This was the first direct image of a black hole ever taken—all of the other pictures you’ve seen are simulations or artist illustrations.

These black holes are so far away that no normal telescope would ever be powerful enough to see them. You would need a telescope the size of the Earth—but scientists figured out that they could piece together images taken simultaneously from telescopes situated all around the Earth instead. (One of these was the South Pole Telescope, run by a collaboration headed by the University of Chicago, which provided the view from the bottom of the Earth.)

All together, this network of combined telescopes is referred to as the Event Horizon Telescope. They next hope to create a “movie” of the glowing gas moving around a black hole as it’s pulled in. Learn more about the quest to take the images here.

What do scientists still not know about black holes?

Even as new detectors and telescopes have been able to tell us more and more about black holes in the past decades, scientists still have hundreds of questions about black holes. What do they eat, and how often? What happens as stuff falls in? When it falls in, how much comes back out? Does this stuff end up causing the black hole to spin? How are these black holes created in the first place?

There are more fundamental questions, too, ranging from ‘What’s inside a black hole?’ to ‘How are supermassive black holes tied to their galaxies?’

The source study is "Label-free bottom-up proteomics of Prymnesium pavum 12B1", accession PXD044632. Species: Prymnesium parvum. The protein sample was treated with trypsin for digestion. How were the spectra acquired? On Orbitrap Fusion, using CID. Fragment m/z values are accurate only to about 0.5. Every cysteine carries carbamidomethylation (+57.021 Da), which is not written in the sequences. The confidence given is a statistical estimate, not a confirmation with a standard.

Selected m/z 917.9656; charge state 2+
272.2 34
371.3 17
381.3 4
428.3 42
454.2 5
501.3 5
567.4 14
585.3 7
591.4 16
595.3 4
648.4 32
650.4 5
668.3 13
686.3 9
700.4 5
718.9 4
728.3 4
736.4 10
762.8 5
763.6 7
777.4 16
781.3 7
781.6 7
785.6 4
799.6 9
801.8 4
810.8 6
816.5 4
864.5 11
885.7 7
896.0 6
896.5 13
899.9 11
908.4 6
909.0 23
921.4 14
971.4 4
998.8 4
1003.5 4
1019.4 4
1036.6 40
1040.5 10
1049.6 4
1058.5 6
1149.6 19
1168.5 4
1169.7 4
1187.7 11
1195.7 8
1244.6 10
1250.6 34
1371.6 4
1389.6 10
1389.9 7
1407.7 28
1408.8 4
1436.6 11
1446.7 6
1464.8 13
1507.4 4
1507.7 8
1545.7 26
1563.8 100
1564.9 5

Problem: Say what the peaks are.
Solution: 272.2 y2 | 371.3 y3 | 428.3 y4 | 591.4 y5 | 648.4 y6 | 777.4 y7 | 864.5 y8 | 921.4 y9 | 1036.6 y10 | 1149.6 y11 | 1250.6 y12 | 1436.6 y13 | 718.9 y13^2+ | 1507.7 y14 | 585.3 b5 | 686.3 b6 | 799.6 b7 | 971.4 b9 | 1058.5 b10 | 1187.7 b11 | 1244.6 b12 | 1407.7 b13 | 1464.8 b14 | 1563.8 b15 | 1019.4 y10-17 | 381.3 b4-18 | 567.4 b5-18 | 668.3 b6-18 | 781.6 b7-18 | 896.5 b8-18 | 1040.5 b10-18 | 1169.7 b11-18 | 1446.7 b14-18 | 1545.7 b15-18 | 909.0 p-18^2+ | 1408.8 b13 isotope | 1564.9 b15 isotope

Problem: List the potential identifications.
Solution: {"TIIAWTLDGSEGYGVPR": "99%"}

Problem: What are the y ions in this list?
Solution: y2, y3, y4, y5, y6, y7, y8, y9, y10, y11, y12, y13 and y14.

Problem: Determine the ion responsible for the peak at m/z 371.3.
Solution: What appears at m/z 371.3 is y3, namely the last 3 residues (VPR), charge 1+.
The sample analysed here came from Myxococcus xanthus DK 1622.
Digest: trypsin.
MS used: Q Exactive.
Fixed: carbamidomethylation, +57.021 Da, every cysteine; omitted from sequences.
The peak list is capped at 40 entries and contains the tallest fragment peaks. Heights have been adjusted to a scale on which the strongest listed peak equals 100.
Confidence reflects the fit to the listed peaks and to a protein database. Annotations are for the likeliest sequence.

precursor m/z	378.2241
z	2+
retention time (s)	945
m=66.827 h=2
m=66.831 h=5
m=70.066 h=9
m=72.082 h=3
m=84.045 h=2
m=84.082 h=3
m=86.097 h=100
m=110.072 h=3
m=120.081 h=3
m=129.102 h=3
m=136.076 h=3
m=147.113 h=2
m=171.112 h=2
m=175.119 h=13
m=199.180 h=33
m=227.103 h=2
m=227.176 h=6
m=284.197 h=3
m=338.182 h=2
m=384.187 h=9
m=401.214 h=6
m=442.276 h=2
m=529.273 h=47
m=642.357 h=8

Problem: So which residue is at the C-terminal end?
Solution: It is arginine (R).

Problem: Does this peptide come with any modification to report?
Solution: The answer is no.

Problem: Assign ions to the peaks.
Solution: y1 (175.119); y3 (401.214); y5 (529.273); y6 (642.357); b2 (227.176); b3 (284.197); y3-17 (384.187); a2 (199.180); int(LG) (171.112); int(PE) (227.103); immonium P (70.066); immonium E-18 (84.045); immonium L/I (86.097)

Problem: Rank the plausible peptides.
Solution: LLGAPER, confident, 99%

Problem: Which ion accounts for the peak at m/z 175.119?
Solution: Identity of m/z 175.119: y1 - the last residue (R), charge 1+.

“Everything about black holes is absurd. It’s very appealing to say they can’t possibly exist, except that both our theories and our observations show that they must and in fact do exist,” said Prof. Holz.

One thing that keeps scientists awake at night is whether information that falls into a black hole is truly gone forever. There are other laws of physics that say that all information in the universe is preserved; even if you burn a notebook, its information could theoretically be recovered from the traces and gases that are left behind, as well as the light that was emitted. But as far as we can tell, it’s possible that the information within a notebook dropped into a black hole could be truly erased from the universe.

Bonus questions

    We don’t actually know! Small black holes, the mass of our Sun and only a few miles across, are hard to detect, so some may quietly be living in the galactic neighborhood without us knowing. The nearest supermassive black hole is the one at the center of our galaxy, named Sagittarius A*. Nevertheless, don’t worry: Earth is in no danger of falling into a black hole.

    Nope! Even if the sun itself turned into a black hole, it would be too far away from us to suck us in. Remember that you have to basically walk into the mouth of a black hole to be eaten.

    Instead, Earth will probably be vaporized along with the other nearby planets after the sun starts to burn itself out in another billion years or so.

    No, our sun is too small to become a black hole. According to calculations first made by UChicago Prof. Subrahmanyan Chandrasekhar, only stars that are at least 1.4 times bigger than our sun become black holes. Instead, our sun will first expand, and then contract into a cooling object called a white dwarf . But none of that will start for another billion years or so, when the sun starts to run out of fuel.

Top image: artist's conception of the supermassive black hole at the center of the Milky Way by ESO/M. Kornmesser.